need to change to

int Name_pairs::divide(vector<string>& array, int top, int bottom)

void Name_pairs::quicksort(vector<string>& num, int top, int bottom)

so they are seen as part of the Name_pairs struct instead of free functions.

share|improve this answer
    
Ah okay. Hmm. I've edited the code above with the changes, but still receiving same output. I'm still thinking that declaring vector<string>names and vector<double>ages in int main isn't referring back to the vectors in the struct, but I'm probably wrong. –  trikker Jul 15 '09 at 19:29
    
You are right - you should not be declaring vector<string>names and vector<double>ages in main(). They're members of the Name_pairs struct. –  Michael Burr Jul 15 '09 at 19:31
    
But for some reason if I don't declare them and I use names in the quicksort argument it says names is undeclared. –  trikker Jul 15 '09 at 19:33
    
Your quicksort() member function should probably not take an argument for names - it should simply use the names member that's already a member of the struct/class. Alternatively pass in np.names (which it looks like you've done in a recent edit to the code). –  Michael Burr Jul 15 '09 at 21:15
    
Yeah, having trouble with a range error now. Range error -1. Basically playing guess and check at the moment since I have no idea what could be wrong. –  trikker Jul 15 '09 at 23:36

I got it working. The final code: Pushes back data and sorts both in synchronization,

#include "std_lib_facilities.h"

struct Name_pairs
{
    vector<string>names;
    vector<double>ages;
    void quicksort(vector<string>& num, vector<double>& num2, int top, int bottom);
    int divide(vector<string>& array, vector<double>& array2, int top, int bottom);
    bool test();
    string read_names();
    double read_ages();
    void print();
};

string Name_pairs::read_names()
{
    string name;
    cout << "Enter name: ";
    cin >> name;
    names.push_back(name);
    return name;
}

double Name_pairs::read_ages()
{
    double age;
    cout << "Enter corresponding age: ";
    cin >> age;
    ages.push_back(age);
    cout << endl;
    return age;
}

int Name_pairs::divide(vector<string>& array, vector<double>& array2, int top, int bottom)
{
    string x = array[top];
    int i = top-1;
    int j = bottom+1;
    string temp;
    double temp2;
    do{
        do
        {
            j--;
        } while(x<array[j]);

        do
        {
            i++;
        } while(x>array[i]);

        if(i<j)
        {
            temp = array[i];
            temp2 = array2[i];
            array[i] = array[j];
            array2[i] = array2[j];
            array[j] = temp;
            array2[j] = temp2;
        }
    } while(i<j);
    return j;
}

void Name_pairs::quicksort(vector<string>& num, vector<double>& num2, int top, int bottom)
{
    int middle;
    if(top < bottom)
    {
        middle = divide(num, num2, top, bottom);
        quicksort(num, num2, top, middle);
        quicksort(num, num2, middle+1, bottom);
    }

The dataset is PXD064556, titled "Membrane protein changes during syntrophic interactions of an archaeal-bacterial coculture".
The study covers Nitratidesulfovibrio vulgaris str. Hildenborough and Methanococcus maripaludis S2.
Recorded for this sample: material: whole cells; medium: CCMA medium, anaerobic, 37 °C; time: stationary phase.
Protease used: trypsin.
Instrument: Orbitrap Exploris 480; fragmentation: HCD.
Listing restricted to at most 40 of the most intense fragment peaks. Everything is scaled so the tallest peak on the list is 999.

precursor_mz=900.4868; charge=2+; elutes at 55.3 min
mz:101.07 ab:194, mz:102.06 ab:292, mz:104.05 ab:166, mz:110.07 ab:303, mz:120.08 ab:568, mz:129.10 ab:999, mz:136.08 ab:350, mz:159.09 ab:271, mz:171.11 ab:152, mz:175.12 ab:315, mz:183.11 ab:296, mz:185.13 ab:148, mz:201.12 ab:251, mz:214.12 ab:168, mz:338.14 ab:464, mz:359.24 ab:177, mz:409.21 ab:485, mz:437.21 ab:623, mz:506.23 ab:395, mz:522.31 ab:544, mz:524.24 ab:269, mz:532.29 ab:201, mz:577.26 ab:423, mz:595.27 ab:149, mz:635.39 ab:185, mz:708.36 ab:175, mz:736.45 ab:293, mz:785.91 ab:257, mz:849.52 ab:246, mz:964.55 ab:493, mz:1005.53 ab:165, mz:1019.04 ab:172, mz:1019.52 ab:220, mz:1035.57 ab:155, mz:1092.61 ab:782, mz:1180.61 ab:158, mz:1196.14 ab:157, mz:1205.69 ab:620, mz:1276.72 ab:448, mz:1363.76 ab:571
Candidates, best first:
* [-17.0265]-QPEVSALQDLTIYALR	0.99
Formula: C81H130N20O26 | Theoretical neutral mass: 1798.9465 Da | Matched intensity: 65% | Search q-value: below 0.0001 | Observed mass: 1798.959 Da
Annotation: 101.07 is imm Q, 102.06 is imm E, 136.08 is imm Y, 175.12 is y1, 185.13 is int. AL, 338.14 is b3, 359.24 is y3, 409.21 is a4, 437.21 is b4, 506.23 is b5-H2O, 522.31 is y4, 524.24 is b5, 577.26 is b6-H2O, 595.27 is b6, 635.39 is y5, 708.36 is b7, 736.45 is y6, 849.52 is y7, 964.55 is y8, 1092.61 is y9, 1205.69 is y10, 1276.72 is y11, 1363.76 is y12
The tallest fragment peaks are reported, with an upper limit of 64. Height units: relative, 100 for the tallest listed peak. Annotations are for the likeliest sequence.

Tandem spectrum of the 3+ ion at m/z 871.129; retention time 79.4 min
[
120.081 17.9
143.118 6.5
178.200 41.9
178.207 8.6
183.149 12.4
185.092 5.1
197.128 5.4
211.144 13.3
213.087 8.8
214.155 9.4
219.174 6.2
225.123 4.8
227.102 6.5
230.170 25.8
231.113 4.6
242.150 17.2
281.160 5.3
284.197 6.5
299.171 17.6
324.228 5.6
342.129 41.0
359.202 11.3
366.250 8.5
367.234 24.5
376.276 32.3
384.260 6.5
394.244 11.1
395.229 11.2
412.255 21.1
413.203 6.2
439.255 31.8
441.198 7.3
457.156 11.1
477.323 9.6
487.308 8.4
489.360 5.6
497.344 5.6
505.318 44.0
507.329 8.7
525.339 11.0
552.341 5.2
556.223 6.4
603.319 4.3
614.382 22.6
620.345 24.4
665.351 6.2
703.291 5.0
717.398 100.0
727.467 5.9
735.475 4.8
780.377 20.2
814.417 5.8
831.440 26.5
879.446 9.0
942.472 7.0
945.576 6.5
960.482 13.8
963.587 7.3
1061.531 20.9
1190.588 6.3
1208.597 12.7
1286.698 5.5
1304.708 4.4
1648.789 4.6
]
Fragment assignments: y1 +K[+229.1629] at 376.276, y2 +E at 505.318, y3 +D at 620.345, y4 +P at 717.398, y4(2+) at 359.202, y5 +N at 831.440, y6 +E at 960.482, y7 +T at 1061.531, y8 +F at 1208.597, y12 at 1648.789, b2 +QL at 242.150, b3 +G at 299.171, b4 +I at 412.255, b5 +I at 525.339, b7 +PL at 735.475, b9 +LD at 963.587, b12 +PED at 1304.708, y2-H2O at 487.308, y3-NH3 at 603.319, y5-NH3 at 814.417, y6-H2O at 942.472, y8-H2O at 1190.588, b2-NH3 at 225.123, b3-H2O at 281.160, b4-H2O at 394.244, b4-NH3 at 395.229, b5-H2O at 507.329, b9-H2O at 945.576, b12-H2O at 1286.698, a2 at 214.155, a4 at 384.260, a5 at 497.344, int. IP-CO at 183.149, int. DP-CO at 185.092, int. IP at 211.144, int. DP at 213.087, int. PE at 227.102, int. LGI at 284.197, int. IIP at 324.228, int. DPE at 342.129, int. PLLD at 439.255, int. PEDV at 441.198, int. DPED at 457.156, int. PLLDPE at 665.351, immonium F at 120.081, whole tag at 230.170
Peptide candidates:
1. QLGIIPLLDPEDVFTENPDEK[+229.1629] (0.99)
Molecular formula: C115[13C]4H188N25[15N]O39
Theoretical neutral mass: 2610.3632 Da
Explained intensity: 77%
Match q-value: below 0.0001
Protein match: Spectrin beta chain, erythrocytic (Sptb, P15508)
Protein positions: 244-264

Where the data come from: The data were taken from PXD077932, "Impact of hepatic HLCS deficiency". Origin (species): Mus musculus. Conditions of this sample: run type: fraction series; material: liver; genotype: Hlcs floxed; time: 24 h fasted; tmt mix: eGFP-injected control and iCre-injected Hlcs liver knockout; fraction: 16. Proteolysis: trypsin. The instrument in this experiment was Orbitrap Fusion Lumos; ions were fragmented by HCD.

return;
}

void Name_pairs::print()
{
     for (int i = 0; i < (names.size()-1) && i < (ages.size()-1); ++i)
         cout << names[i] << " , " << ages[i] << endl;
}

int main(){
    Name_pairs np;
    cout << "Enter names and ages. Use 0 to cancel.\n";
    bool finished = false;
    while(!finished){
    finished = "0" == np.read_names();
    finished = 0 == np.read_ages();}
    np.quicksort(np.names, np.ages, 0, (np.names.size()-2));
    np.print();
    keep_window_open();
}

(This was listed as an answer in the edits (to the original question) from the OP. It should have been posted as an answer, and I'm reposting it here.)

share|improve this answer

The following lines in main() should be deleted:

np.vector<string>names; // error possibly here?    
np.vector<double>ages;

They already exist as part of instantiating Name_pairs.

Also, remove the parameter names from quicksort since it isn't really necessary and will make your code not function the way you think it should. The names you want to sort are members of Name_pairs. The ones you declared in main() are not the ones you read in with read_names().

EDIT: Actually, it might be easier for you if you declare a single vector with a struct that contains the age and name and sort that array. The entirety of your program implies that you want to sort the names and then print out each name with the associated age, but you only sort the name array.

EDIT2: And from the other answers, I think you need to learn more about how to declare member functions before you can fully solve this problem.

share|improve this answer
    
Then when I call names in np.quicksort, it's undeclared. –  trikker Jul 15 '09 at 19:22
    
I have to use 2 vectors since the exercise dictates it, plus it's kind of fun implementing a sort function. I am now passing the correct arguments when I call quicksort in main, but I am now getting a runtime error during the sorting process. Going to try and catch an exception and see how it goes. –  trikker Jul 15 '09 at 20:32

If you don't mind extra memory used but a little higher speed you could use a structure or pair in witch the int is the index in the second vector which you set before you sort.

Or if you don't actually need the vector operator[] and you can just iterate over the elements you could use a map.

share|improve this answer
    
I need to use vectors. I actually considered the first option but I really wanted to implement a sort function to try it out. –  trikker Jul 15 '09 at 20:41